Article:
Shows & Panels
- The 2014 Big Picture on Cyber Security
- AFCEA Answers
- Ask the CIO
- Connected Government
- Consolidating Mission-critical Systems
- Constituent Servicing
- The Data Privacy Imperative: Safeguarding Sensitive Data
- Eliminating the Pitfalls: Steps to Virtualization in Government
- Federal Executive Forum
- Federal Tech Talk
- Government Cloud Brokerage: Who, What, When, Where, Why?
- Government Mobility
- The Intersection: Where Technology Meets Transformation
- Maximizing ROI Through Data Center Consolidation
- Mobile Device Management
- The Modern Federal Threat Landscape
- Moving to the Cloud. What's the best approach for me
- Navigating Tough Choices in Government Cloud Computing
- Satellite Communications: Acquiring SATCOM in Tight Times
- Transformative Technology: Desktop Virtualization in Government
- Understanding the Intersection of Customer Service and Security in the Cloud
Shows & Panels
Monday - Friday, 6-9 a.m.
Hosts Tom Temin and Emily Kopp bring you the latest news affecting the federal community each weekday morning, featuring interviews with top government executives and contractors. Listen live from 6 to 9 a.m. or download archived interviews below.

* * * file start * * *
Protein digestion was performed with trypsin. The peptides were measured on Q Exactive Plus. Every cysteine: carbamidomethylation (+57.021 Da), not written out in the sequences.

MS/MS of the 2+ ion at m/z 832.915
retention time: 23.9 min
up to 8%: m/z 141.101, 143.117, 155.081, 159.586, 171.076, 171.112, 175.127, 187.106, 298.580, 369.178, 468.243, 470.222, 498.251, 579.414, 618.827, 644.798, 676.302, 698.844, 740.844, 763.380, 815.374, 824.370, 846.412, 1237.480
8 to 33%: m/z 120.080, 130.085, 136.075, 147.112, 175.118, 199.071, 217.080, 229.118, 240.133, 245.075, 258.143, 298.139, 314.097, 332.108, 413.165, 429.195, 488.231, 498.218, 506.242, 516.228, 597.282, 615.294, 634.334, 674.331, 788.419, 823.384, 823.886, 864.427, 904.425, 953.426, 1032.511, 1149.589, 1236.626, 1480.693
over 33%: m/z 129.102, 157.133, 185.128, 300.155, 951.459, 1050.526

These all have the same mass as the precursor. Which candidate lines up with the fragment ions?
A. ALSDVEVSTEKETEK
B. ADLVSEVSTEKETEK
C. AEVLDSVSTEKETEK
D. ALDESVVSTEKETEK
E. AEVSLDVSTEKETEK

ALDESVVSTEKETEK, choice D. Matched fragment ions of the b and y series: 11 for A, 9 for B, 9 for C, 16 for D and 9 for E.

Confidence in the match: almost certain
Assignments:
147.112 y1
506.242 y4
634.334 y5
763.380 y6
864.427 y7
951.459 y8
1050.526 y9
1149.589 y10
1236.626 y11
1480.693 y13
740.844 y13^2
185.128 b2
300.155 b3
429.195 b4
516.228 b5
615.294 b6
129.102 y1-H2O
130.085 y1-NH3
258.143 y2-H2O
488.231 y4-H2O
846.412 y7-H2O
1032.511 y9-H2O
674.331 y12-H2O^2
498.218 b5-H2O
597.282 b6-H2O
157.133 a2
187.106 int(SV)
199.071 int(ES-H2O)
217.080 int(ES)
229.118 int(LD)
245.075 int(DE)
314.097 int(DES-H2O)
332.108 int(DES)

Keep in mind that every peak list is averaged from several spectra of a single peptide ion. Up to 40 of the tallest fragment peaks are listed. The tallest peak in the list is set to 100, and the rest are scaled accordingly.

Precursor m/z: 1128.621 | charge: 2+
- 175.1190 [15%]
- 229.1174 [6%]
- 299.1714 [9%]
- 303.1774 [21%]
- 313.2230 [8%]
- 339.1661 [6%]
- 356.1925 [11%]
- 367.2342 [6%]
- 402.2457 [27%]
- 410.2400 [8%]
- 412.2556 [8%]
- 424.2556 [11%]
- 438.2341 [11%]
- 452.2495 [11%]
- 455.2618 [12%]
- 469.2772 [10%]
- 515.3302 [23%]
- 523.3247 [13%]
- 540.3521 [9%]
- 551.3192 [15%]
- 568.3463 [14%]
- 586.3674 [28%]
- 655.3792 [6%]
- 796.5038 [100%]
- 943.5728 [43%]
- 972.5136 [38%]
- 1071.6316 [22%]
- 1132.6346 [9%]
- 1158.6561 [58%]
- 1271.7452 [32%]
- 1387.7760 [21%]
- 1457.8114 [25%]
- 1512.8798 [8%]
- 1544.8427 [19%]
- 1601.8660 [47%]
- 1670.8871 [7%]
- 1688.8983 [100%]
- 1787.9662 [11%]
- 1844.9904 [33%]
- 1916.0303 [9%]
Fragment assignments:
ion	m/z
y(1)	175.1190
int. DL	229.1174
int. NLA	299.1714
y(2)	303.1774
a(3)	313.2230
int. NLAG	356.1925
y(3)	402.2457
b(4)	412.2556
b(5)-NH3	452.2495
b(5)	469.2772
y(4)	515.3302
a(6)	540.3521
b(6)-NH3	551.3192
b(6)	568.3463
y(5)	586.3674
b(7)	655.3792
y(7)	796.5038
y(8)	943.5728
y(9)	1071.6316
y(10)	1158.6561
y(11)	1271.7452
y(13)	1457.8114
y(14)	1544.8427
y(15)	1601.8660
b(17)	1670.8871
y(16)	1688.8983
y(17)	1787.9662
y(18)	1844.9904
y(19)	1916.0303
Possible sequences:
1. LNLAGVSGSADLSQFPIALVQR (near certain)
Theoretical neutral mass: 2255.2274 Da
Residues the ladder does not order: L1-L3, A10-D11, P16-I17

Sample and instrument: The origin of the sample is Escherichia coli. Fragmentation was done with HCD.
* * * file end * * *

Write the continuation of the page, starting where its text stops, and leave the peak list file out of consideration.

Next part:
SEAL explains why bin Laden dangerous when killed
Sunday - 9/9/2012, 7:02pm EDT
AP Intelligence Writer
WASHINGTON (AP) - Former Navy SEAL Matt Bissonnette says SEALs raiding Osama bin Laden's Pakistan hideout last year shot him dead instead of capturing him because his arms were hidden and may have been holding weapons.
Appearing Sunday on CBS' "60 Minutes," Bissonnette says one SEAL fired after seeing a man's head poking into a hallway. Bissonnette says he and another SEAL shot bin Laden again after finding him on his bedroom floor with a bullet in his skull, because bin Laden's hands were hidden.
That's more detail than was included in "No Easy Day," the newly released book Bissonnette wrote under the pseudonym Mark Owen.
Pentagon officials say bin Laden was only shot after fleeing into his bedroom, and have threatened legal action against Bissonnette for possible releases of classified information.
(Copyright 2012 The Associated Press. All rights reserved. This material may not be published, broadcast, rewritten or redistributed.)